Building Indian States’ Capacity in Monitoring FDI

By Ammar Nainar 

Screening foreign investments has assumed new importance in the international order where economic security has become an integral part of national security. To that end, India’s Ministry of Home Affairs (MHA) issues security clearances for foreign investments in sensitive sectors and the consolidated foreign direct investment policy (FDI) also lays out screening mechanisms. As FDI inflows into India increase, it is important to remember that Indian states are the principal recipients. Thus, when medium to high risk FDI deals are concluded, state governments can play a critical and proactive role in monitoring their operational afterlife for security risks.
Foreign Investment Screening 
FDI in India is allowed through the automatic and government route. The former does not require a prior approval though the latter does, above a certain investment “cap”. The government route includes strategic sectors like the defense industry where FDI proposals beyond 74 percent require the government or in this case, the Ministry of Defense’s approval. The Foreign Investment Promotion Board was abolished in 2017 and FDI proposals are now reviewed by the concerned ministry. Yet, it is mainly the MHA which grants security clearances for foreign investments particularly in “sensitive sectors”. Between May 2014 to March 2019, the MHA disposed security clearances for 5490 FDI proposals through its “e-sahaj” portal. 
In April 2020, the Department for Promotion of Industry and Internal Trade (DPIIT) issued a notification stating that foreign firms in countries sharing a land border with India can only invest after securing government approval. The move sought to “curb opportunistic takeovers of Indian firms”, especially by Chinese entities during the Covid-19 pandemic. Irrespective of the country of origin and even after MHA’s clearance, certain investments can pose security risks like damaging the integrity of critical infrastructures and supply chains, and risk exposing the personal and sensitive data of Indian consumers. 
To alleviate these concerns, the MHA and the Government of India (GoI) should work with state governments to adopt local protocols related to sensitive investments. This can be done by categorizing foreign investments based on the nature of their security risks. “Green zone” investments pose low risk, while “red zone” investments pose serious risks. Yellow zone is in the middle and poses potential risks which can be mitigated by state governments if they leverage their institutional capacity and follow various guidelines to monitor the operations of the foreign investment for security risks. 
Capacity and Guidelines
Invest India, the GoI’s foreign investment promotion agency, is working on a new mechanism with state governments to handhold foreign investors. Invest India can additionally shepherd the creation of an investment monitoring unit within the respective state’s investment promotion agency. This institutional innovation can be exclusively dedicated to carrying out the important task of monitoring the operations of a yellow zone foreign investment. Furthermore, it can be staffed by state government officials who have the mandate to conduct routine site visits to the local physical premises of the foreign firm and enquire about the firm’s business activities, products, and market developments. Such in person inspections can be a good opportunity to physically ascertain any risk-based anomalies that can threaten the state’s security. However, these state government officials will need to be sensitized on issues like critical technologies and infrastructures, and data privacy. Therefore, the relevant GoI institutions can conduct knowledge transfer workshops which can help state government officials in their monitoring efforts.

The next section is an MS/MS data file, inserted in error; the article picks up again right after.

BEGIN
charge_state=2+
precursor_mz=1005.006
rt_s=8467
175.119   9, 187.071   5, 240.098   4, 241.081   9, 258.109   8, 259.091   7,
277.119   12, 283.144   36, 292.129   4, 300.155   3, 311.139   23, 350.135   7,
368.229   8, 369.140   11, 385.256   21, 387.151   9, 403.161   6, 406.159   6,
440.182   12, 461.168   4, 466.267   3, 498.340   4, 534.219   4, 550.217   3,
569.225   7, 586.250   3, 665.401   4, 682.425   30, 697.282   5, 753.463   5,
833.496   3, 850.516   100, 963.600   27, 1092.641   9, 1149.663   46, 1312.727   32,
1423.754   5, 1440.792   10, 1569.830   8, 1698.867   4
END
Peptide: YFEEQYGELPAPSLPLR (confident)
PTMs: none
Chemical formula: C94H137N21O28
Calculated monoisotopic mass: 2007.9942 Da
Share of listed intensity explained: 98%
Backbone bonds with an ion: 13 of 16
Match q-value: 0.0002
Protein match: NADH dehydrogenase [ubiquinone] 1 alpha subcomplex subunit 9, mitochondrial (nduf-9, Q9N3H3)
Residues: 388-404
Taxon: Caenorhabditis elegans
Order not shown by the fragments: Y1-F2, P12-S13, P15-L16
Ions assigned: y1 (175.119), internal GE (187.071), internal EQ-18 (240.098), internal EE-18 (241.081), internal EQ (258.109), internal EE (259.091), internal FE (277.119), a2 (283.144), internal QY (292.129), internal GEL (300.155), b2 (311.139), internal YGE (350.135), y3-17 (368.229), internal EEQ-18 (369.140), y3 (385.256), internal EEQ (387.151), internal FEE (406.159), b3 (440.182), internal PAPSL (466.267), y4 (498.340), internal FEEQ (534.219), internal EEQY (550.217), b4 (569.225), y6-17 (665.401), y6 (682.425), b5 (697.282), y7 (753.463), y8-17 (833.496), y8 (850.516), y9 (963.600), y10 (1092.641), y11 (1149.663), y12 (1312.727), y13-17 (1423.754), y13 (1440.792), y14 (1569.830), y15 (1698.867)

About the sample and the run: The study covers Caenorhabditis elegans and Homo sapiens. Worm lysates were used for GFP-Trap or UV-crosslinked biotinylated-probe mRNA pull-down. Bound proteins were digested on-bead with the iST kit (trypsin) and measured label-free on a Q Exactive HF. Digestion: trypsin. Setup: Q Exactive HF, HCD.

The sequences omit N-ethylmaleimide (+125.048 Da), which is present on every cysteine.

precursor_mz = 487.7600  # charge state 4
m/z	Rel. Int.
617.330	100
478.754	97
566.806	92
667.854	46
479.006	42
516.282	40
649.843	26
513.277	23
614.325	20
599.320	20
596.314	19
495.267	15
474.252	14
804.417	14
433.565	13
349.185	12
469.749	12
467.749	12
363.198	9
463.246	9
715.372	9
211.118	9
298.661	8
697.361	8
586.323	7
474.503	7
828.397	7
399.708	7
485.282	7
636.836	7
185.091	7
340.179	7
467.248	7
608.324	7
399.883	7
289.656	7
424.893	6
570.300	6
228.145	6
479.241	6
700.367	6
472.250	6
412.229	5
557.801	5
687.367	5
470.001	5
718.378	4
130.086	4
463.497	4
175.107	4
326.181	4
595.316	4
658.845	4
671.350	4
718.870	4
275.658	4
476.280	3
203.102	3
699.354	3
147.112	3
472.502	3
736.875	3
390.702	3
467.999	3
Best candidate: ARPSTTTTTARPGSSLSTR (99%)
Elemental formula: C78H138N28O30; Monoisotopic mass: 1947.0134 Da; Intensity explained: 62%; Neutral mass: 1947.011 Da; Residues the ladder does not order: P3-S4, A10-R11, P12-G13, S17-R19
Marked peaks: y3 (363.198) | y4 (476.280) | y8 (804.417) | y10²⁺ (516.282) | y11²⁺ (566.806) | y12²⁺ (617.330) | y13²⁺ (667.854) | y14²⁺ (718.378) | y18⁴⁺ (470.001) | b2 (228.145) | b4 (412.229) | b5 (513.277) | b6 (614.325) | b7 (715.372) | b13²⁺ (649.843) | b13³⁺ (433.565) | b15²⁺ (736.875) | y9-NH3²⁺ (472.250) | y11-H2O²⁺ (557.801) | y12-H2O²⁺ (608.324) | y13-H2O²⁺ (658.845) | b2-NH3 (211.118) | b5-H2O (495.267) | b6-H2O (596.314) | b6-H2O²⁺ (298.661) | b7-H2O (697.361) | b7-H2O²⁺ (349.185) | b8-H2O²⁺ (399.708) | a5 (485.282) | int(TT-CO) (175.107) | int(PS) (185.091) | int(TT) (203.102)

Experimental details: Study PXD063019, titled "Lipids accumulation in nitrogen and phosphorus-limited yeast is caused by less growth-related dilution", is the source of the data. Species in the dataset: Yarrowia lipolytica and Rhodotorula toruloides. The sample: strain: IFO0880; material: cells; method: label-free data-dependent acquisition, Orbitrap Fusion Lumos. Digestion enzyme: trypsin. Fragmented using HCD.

Secondly, state governments should seek the appointment of an internal security officer (ISO) within the yellow zone foreign investment firms. Such an officer must ensure compliance and be a point of contact for state monitoring units to seek extra information and conduct additional monitoring efforts. Lastly, this ISO will also be responsible for preparing and filing annual reports that enumerate the various measures taken by foreign firms to mitigate the risks that can otherwise hamper the state’s security. 
The aforementioned recommendations when implemented can enable the GoI to screen and clear the yellow zone foreign investments which otherwise may have been blocked. The measures stated above will help satisfy India’s appetite for foreign investment while also ensuring the states’ and the country’s national security. Hence, it is important for the GoI to take state governments into confidence by outlining guidelines and bolstering their capacity to monitor the operational afterlife of yellow zone foreign investments for security risks.